UK:*UK and possibly other pronunciationsUK and possibly other pronunciations/ɪnˈveɪdər/

WordReference Random House Learner's Dictionary of American English © 2020
in•vade /ɪnˈveɪd/USA pronunciation   v.,  -vad•ed, -vad•ing. 
  1. to enter forcefully as an enemy;
    go into with hostile intent: [+ object]The dictator invaded his neighboring states.[no object]He was ready to invade.
  2. to enter and affect in a harmful or destructive way:[+ object]viruses that invade the bloodstream.
  3. to intrude upon;
    encroach or infringe on:[+ object]to invade someone's privacy.
  4. to enter or penetrate:[+ object]City dwellers invaded the suburbs.
in•vad•er, n. [countable]See -vade-.

WordReference Random House Unabridged Dictionary of American English © 2020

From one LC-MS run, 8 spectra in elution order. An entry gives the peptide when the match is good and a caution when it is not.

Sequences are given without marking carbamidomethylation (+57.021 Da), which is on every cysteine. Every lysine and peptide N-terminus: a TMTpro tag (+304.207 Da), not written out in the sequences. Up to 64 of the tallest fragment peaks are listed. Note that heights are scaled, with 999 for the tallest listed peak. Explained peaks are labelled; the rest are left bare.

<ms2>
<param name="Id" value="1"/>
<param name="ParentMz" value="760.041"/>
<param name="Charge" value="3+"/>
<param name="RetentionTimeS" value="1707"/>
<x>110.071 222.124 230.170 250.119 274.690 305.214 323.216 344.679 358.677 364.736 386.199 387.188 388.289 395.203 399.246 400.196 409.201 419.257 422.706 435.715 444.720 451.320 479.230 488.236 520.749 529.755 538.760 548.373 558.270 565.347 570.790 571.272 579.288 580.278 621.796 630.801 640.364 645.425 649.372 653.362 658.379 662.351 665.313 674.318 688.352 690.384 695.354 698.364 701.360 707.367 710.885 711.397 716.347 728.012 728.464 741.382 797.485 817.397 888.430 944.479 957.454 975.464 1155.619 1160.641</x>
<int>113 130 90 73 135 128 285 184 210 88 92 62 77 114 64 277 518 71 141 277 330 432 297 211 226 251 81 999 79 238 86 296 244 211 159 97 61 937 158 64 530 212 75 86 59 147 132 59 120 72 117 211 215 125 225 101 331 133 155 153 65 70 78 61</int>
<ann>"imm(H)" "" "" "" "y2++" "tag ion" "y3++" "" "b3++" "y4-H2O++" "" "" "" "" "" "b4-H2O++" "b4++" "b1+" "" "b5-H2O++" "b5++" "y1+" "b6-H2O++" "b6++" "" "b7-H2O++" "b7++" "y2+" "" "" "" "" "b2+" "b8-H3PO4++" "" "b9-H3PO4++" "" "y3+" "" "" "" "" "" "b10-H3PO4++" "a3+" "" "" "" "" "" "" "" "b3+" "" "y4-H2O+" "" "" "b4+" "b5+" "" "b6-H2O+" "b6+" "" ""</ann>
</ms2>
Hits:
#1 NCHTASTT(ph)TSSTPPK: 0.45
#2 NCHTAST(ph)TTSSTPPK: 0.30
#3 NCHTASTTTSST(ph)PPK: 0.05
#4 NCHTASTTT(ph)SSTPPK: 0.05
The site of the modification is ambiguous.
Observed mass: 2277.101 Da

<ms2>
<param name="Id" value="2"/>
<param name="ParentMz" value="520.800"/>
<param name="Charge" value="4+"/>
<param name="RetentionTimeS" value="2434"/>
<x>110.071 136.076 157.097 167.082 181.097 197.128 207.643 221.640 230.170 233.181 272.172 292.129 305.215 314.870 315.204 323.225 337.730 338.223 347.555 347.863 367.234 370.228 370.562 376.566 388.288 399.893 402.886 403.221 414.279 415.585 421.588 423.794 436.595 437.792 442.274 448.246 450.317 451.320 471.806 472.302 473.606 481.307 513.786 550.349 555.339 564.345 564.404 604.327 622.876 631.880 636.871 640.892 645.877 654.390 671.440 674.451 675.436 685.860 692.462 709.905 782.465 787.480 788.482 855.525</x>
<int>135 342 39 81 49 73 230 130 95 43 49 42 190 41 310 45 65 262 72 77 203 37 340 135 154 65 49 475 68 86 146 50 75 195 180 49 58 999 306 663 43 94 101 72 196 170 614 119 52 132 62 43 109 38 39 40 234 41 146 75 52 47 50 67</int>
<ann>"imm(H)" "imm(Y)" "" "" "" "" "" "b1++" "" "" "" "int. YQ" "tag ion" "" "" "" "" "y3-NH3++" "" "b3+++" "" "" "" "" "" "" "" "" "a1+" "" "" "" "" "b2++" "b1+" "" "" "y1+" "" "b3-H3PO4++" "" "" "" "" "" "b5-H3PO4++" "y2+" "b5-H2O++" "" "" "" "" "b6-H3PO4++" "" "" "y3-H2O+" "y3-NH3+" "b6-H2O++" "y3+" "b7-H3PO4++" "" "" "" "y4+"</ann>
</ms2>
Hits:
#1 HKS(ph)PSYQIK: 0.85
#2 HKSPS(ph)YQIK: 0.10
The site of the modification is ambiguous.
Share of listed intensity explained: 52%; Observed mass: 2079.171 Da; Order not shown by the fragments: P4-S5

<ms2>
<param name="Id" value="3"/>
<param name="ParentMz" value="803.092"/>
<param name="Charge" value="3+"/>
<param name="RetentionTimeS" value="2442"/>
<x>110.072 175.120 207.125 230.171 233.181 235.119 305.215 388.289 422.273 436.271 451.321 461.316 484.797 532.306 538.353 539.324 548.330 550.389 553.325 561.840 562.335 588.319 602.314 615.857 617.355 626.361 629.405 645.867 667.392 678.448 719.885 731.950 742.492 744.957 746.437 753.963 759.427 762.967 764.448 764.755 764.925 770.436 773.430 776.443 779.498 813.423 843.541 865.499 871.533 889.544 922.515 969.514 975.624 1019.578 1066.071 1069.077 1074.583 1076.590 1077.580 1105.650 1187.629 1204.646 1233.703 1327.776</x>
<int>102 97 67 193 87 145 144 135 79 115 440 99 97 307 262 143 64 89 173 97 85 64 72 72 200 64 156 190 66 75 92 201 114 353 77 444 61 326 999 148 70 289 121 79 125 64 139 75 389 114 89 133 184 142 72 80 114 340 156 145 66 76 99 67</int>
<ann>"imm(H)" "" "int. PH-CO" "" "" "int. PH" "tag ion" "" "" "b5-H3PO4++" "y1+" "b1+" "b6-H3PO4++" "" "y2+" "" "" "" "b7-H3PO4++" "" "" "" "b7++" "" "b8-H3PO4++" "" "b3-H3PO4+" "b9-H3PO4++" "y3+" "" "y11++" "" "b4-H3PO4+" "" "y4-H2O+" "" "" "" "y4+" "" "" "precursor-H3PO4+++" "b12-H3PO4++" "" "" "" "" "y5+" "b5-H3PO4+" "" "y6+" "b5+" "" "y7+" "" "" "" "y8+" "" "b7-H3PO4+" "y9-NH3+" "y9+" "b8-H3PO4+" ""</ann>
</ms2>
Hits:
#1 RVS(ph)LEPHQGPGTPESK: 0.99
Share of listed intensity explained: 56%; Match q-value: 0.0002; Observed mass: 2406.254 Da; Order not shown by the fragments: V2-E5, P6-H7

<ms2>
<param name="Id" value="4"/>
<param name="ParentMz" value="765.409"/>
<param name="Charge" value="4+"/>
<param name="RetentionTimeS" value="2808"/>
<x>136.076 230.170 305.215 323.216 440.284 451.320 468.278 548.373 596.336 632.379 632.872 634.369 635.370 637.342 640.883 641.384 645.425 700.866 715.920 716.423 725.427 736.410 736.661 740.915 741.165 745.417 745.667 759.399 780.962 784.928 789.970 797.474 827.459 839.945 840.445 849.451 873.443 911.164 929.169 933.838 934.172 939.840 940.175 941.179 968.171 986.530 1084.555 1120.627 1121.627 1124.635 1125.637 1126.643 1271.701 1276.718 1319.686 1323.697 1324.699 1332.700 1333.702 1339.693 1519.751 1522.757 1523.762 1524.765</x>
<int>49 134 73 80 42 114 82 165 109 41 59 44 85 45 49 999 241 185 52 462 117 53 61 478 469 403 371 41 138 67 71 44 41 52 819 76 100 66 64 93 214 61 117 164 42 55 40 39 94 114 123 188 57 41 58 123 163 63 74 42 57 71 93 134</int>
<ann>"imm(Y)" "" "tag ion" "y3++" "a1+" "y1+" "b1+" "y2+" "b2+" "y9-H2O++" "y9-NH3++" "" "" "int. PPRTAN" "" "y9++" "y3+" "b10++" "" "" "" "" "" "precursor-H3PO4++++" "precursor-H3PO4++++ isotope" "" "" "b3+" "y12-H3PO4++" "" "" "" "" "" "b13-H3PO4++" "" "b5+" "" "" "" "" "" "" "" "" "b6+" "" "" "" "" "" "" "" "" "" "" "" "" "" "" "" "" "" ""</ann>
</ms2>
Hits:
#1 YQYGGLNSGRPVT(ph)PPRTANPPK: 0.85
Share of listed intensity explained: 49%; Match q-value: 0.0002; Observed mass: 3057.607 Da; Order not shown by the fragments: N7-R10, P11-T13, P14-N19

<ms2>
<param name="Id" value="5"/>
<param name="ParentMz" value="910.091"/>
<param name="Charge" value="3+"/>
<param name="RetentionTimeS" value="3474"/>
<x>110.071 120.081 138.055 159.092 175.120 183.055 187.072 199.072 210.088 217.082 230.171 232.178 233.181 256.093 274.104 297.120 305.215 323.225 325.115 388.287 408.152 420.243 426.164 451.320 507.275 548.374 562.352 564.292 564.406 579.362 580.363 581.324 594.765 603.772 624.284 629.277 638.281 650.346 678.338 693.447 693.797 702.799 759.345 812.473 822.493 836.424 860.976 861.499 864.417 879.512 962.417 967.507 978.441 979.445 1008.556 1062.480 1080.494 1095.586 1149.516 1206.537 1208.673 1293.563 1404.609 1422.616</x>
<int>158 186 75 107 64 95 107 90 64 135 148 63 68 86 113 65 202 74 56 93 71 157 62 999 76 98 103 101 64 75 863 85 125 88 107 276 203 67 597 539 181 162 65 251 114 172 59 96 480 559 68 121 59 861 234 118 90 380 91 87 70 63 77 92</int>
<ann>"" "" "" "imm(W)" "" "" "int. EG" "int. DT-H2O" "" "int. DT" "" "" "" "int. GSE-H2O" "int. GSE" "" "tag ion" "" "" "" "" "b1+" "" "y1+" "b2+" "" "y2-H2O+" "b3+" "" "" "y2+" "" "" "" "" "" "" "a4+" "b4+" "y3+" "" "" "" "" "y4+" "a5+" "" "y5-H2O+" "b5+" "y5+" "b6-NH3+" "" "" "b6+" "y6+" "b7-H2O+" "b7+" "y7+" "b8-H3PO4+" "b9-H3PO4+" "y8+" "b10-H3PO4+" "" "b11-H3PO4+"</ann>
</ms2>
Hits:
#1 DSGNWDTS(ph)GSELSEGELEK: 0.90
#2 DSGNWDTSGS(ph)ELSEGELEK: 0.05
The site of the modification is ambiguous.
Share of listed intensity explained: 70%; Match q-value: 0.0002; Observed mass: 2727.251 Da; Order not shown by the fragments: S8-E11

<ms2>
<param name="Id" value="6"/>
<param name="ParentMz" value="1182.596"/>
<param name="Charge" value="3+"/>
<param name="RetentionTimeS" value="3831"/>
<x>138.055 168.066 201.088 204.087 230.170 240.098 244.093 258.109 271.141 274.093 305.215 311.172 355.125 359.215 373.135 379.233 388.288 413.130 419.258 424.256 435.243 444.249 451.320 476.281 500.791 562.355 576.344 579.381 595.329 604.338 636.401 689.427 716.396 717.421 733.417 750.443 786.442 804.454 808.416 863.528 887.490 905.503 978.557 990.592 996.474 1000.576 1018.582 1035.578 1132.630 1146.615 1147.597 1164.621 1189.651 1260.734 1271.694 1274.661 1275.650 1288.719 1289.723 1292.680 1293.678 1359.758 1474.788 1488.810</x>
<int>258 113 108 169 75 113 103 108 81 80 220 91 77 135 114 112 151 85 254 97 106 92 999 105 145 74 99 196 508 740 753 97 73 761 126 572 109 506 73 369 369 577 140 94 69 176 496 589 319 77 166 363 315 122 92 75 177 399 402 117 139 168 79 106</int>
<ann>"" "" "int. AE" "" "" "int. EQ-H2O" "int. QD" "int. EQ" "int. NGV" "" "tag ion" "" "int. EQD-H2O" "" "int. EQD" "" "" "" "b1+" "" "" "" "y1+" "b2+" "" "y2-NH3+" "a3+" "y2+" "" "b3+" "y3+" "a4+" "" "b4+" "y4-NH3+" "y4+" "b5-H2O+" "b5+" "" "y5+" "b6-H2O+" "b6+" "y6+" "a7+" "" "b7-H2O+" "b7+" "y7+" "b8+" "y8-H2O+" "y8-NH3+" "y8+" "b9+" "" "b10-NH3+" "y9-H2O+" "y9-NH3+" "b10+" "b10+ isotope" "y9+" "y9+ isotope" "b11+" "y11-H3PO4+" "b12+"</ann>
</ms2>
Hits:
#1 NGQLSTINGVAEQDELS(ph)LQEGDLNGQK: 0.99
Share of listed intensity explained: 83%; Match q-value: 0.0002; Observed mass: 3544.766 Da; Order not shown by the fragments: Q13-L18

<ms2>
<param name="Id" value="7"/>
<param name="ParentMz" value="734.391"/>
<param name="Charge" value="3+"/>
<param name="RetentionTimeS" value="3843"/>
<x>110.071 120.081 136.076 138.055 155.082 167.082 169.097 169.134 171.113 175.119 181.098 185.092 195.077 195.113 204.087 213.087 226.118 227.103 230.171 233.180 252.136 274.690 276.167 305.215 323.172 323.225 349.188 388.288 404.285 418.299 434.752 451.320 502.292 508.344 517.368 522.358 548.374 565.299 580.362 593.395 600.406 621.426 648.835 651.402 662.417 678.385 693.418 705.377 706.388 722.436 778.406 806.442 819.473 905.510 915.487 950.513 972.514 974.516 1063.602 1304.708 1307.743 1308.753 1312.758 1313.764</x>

in•vade  (in vād),USA pronunciation v.,  -vad•ed, -vad•ing. 
  1. to enter forcefully as an enemy;
    go into with hostile intent:Germany invaded Poland in 1939.
  2. to enter like an enemy:Locusts invaded the fields.
  3. to enter as if to take possession:to invade a neighbor's home.
  4. to enter and affect injuriously or destructively, as disease:viruses that invade the bloodstream.
  5. to intrude upon:to invade the privacy of a family.
  6. to encroach or infringe upon:to invade the rights of citizens.
  7. to permeate:The smell of baking invades the house.
  8. to penetrate;
    spread into or over:The population boom has caused city dwellers to invade the suburbs.

  1. to make an invasion:troops awaiting the signal to invade.
in•vada•ble, adj. 
in•vader, n. 
  • Latin invādere, equivalent. to in- in-2 + vādere to go; see wade
  • 1485–95
    • 1, 2.See corresponding entry in Unabridged penetrate, attack.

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